Mulberry Jam

Foraged Mulberry Jam (Makes 2 cups)

  • 4 c ripe mulberries
  • 2 tbsp lemon juice
  • 3/4 c sugar
  • 2 tsp pectin

In a medium saucepan heat berries, lemon juice and 1/2 c sugar over medium heat. Slowly bring berries to a boil, crushing slightly with the back of a wooden spoon as you go to release their juices. Meanwhile, in a small jar stir together remaining sugar and pectin. Stir into boiling fruit, making sure pectin has completely dissolved. Reduce heat and let simmer until it thickens slightly, about 10 minutes. Ladle into hot, sterile half-pint or 40z jars leaving 1/4-inch headspace. Process in a boiling water bath for 10 minutes.

25 thoughts on “Foraged Mulberries and Homemade Jam

  1. I love mulberries, it’s really a shame so many people actually remove the tree’s because they look at the berries falling on the ground as a nuisance. I had a listing in my neighborhood the house was vacant and in the backyard was a huge mulberry tree and grape vines. I loved doing open houses there because when they were in season I came home with great produce. Your jam looks so good, I know those mulberry stained hands all too well.

  2. I’ve been trying to figure out what these were for weeks! My neighborhood in uptown Manhattan, Inwood, has sooo many mulberry trees. The ground is completely stained in front of my building! Now I know, and thanks to you I now can put all of these lovely mulberry trees to use!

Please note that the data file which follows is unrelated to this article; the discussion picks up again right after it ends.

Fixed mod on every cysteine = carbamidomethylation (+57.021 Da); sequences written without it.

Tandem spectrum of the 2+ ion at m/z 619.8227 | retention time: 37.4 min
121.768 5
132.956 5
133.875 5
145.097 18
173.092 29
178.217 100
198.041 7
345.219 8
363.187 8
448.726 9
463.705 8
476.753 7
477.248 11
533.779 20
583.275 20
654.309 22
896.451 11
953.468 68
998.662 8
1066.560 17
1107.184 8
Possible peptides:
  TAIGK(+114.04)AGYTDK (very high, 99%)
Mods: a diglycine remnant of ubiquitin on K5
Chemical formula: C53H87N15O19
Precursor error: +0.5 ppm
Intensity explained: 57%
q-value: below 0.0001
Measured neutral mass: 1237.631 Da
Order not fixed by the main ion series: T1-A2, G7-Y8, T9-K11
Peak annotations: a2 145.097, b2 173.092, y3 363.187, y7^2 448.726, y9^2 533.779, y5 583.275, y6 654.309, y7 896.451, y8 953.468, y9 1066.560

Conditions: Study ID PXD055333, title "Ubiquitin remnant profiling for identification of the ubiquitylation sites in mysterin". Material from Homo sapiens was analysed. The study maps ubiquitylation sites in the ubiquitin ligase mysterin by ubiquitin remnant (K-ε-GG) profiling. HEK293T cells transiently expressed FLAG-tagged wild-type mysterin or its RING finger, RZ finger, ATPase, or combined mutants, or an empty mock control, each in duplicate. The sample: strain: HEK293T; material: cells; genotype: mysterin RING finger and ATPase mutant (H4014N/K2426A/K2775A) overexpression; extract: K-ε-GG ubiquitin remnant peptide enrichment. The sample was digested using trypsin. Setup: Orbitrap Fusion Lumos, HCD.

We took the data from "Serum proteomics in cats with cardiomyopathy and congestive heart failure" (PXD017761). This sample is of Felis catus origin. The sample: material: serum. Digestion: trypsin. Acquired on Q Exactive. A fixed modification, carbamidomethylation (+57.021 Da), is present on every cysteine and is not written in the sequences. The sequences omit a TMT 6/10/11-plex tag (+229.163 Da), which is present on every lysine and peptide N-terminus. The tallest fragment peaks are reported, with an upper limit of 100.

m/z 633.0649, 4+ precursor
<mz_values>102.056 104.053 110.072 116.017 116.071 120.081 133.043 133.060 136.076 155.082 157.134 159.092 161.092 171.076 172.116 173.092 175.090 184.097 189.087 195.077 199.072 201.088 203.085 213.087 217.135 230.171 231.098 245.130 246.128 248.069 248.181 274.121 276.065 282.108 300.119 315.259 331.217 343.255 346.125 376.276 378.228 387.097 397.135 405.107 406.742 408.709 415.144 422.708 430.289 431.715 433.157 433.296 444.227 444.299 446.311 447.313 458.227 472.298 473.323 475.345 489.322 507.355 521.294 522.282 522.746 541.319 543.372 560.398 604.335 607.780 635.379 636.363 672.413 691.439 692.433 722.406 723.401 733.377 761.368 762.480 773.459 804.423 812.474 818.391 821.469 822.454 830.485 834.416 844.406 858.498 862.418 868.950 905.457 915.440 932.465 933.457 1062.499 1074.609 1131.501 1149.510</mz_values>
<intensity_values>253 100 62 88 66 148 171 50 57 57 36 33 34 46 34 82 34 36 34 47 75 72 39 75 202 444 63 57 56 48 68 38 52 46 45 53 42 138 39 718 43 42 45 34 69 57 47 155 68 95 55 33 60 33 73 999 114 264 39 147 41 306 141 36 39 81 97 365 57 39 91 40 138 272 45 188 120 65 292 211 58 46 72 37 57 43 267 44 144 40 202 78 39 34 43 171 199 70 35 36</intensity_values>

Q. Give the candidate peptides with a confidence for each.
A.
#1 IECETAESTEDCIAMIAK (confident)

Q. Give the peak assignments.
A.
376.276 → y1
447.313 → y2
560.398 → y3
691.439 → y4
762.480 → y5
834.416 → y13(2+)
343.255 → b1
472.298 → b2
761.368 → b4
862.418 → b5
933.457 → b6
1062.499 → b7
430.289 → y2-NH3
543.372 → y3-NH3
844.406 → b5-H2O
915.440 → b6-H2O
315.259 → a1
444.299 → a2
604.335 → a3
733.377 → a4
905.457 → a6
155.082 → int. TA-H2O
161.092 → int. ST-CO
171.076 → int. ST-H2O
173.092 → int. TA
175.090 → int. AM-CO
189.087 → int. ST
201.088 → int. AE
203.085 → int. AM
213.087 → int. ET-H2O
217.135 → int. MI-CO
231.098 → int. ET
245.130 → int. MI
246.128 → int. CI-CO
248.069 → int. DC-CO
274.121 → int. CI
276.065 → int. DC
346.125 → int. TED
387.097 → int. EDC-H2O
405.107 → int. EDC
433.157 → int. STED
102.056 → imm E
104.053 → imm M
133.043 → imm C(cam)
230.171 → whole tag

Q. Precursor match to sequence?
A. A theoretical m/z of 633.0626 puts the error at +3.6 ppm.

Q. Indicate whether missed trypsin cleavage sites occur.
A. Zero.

• You’re very welcome! One woman stopped me while collecting and seemed concerned how I knew this tree was the real thing. I just showed her my hands and explained that there is nothing else that stains everything like mulberries do. Are they low to the ground? If there’s too many to handle, I might have to come up there and get some myself. 🙂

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  4. Pingback: Brooklyn Locavore - The SITS Girls

    • I’m sure there are. We have pretty similar climates. Our berries ripened and fell by the middle of July. I find they’re difficult to spot after they’ve bloomed unless you really pay attention to the leaves, but in season it’s impossible to miss the crimson stained sidewalks. Thanks for stopping by!

  5. Seen your post at SITS and love that my first day back after over a year of not blogging it is for a canning recipe! I just got my first canning pot yesterday, and if I ever run into a mulberry tree, would love to try this recipe out!!

    • Thanks for stopping by Chanda! Congrats on getting back to blogging and even more importantly getting your first canning pot! I highly recommend the mulberries when you can find them, but any berry works great. I think the first jam I made was raspberry. So easy and couldn’t get enough of it!

  6. We’ve got a mulberry tree in the backyard! Usually the birds get all the berries, but this makes me want to do something else with them!!